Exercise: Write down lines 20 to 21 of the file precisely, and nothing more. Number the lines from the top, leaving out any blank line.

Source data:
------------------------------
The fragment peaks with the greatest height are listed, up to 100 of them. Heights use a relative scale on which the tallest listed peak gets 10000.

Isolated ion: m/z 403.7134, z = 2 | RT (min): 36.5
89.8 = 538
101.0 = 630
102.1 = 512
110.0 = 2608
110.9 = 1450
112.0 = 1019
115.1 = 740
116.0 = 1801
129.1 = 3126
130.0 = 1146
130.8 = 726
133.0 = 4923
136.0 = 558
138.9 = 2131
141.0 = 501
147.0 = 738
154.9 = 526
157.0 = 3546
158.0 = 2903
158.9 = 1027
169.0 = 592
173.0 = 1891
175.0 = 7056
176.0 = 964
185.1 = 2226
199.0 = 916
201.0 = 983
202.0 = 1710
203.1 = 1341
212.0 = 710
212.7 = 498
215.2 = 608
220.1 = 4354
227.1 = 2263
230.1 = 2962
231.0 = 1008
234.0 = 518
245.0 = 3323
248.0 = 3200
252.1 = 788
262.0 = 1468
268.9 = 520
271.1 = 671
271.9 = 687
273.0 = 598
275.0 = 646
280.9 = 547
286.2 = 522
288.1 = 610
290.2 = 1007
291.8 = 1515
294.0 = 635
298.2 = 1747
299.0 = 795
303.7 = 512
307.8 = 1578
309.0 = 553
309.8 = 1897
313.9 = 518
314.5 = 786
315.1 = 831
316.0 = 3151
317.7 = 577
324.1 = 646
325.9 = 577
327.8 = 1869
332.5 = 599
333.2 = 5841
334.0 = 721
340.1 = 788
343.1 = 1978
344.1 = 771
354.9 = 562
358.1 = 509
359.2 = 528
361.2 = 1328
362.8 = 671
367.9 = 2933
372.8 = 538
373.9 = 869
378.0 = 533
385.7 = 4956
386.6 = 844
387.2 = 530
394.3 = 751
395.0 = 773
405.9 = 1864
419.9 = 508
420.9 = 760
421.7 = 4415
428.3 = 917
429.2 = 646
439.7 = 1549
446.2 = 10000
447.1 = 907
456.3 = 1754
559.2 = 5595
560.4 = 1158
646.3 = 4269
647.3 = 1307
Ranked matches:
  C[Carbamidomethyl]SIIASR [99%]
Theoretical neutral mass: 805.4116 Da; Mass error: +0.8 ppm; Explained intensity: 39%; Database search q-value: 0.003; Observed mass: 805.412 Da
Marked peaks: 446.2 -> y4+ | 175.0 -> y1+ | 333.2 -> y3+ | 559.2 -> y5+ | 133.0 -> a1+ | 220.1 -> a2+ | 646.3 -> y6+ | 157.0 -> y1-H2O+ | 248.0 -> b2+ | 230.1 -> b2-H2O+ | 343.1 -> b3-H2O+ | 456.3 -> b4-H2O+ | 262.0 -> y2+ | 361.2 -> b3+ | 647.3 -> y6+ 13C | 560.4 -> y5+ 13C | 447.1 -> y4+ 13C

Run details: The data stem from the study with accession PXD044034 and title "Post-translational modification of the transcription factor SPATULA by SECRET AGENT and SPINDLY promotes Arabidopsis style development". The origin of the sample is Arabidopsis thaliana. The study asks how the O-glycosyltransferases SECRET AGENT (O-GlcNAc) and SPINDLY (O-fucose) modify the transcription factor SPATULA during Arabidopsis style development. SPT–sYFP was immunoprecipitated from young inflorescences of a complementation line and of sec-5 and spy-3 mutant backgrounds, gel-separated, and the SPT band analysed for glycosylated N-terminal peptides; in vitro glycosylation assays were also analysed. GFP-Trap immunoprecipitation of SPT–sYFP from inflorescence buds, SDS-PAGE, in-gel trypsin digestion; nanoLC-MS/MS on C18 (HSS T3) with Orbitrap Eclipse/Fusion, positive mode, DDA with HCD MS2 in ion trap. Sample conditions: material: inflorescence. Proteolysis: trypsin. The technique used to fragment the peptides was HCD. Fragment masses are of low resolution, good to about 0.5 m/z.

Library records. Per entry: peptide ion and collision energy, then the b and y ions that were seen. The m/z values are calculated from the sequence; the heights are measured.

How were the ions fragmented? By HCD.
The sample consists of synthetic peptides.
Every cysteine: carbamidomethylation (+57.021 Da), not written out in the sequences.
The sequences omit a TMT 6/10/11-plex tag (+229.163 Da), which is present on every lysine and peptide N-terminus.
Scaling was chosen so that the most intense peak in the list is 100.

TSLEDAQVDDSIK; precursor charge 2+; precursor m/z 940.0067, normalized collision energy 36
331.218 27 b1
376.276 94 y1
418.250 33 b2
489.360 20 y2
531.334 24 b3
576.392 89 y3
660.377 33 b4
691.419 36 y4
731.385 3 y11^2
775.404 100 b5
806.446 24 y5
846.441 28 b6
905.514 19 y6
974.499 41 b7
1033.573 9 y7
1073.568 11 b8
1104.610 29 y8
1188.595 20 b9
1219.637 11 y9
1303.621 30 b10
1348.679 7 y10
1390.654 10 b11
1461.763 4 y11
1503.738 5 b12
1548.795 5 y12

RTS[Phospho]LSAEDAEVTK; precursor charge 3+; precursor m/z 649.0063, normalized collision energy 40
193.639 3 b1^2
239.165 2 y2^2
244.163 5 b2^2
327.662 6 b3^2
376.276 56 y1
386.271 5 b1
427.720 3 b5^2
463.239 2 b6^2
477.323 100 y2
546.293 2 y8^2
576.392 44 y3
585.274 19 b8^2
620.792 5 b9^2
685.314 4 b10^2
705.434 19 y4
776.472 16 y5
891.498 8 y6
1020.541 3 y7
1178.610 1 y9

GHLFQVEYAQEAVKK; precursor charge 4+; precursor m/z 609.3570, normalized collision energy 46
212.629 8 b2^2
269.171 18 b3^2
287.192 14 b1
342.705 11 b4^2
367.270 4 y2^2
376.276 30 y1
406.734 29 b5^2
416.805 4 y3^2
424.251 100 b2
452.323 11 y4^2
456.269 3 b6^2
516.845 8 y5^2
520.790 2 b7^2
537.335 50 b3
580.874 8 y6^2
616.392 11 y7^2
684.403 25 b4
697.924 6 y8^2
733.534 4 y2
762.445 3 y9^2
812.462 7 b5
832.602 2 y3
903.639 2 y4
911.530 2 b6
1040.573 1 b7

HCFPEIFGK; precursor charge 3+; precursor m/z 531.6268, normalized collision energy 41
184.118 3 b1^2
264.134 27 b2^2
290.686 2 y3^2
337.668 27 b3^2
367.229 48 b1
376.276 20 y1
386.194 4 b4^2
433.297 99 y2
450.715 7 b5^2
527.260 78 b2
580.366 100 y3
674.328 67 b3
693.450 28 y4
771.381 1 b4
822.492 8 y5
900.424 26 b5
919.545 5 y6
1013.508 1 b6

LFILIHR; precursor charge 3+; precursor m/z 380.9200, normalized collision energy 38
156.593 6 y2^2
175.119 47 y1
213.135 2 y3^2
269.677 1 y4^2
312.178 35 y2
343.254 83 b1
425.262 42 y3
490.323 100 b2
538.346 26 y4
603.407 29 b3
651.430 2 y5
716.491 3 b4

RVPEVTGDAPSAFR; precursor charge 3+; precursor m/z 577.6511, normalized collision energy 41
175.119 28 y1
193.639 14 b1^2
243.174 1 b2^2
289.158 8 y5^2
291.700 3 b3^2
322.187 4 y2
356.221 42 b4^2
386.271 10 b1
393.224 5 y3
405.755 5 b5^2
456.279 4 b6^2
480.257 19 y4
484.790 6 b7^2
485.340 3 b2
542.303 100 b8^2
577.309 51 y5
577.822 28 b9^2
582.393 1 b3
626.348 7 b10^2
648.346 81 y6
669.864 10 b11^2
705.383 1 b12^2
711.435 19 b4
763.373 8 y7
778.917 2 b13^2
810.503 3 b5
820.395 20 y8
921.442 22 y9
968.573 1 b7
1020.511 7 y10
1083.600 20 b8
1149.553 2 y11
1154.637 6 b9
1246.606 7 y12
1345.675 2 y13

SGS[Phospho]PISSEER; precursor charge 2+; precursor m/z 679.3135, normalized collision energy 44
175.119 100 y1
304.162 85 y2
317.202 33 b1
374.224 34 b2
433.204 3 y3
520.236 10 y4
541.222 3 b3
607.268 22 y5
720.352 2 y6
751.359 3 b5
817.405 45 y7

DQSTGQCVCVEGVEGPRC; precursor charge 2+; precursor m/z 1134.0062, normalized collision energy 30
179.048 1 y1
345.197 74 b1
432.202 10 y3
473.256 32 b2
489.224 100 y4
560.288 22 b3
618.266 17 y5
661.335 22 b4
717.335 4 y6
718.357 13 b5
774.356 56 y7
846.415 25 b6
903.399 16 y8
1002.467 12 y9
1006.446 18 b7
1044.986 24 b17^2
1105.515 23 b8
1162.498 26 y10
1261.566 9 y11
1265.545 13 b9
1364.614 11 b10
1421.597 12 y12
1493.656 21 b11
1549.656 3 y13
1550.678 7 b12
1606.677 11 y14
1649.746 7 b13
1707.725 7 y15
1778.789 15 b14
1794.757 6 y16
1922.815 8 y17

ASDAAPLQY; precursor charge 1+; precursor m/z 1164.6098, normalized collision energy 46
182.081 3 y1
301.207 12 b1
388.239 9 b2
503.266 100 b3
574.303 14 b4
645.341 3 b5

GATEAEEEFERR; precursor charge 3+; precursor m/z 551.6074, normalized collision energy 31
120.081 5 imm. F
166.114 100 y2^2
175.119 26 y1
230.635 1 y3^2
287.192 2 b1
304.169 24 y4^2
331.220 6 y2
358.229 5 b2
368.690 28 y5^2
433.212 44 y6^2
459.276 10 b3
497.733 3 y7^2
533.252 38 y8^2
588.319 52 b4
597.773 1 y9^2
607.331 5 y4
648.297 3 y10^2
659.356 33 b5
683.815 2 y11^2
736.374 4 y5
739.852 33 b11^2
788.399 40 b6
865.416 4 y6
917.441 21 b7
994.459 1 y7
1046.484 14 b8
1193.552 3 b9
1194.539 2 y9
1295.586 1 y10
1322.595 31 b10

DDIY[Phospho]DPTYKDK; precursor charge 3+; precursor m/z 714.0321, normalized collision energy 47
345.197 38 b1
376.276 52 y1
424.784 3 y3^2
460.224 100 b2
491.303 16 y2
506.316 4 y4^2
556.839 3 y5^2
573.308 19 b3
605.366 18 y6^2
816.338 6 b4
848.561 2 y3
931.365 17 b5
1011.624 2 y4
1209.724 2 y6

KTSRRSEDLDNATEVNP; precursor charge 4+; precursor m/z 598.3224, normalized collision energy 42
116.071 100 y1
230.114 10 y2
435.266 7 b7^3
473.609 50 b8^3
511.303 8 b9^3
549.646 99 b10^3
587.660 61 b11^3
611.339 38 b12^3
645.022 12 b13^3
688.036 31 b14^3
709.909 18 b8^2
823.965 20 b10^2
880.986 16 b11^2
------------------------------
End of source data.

157.0 = 3546
158.0 = 2903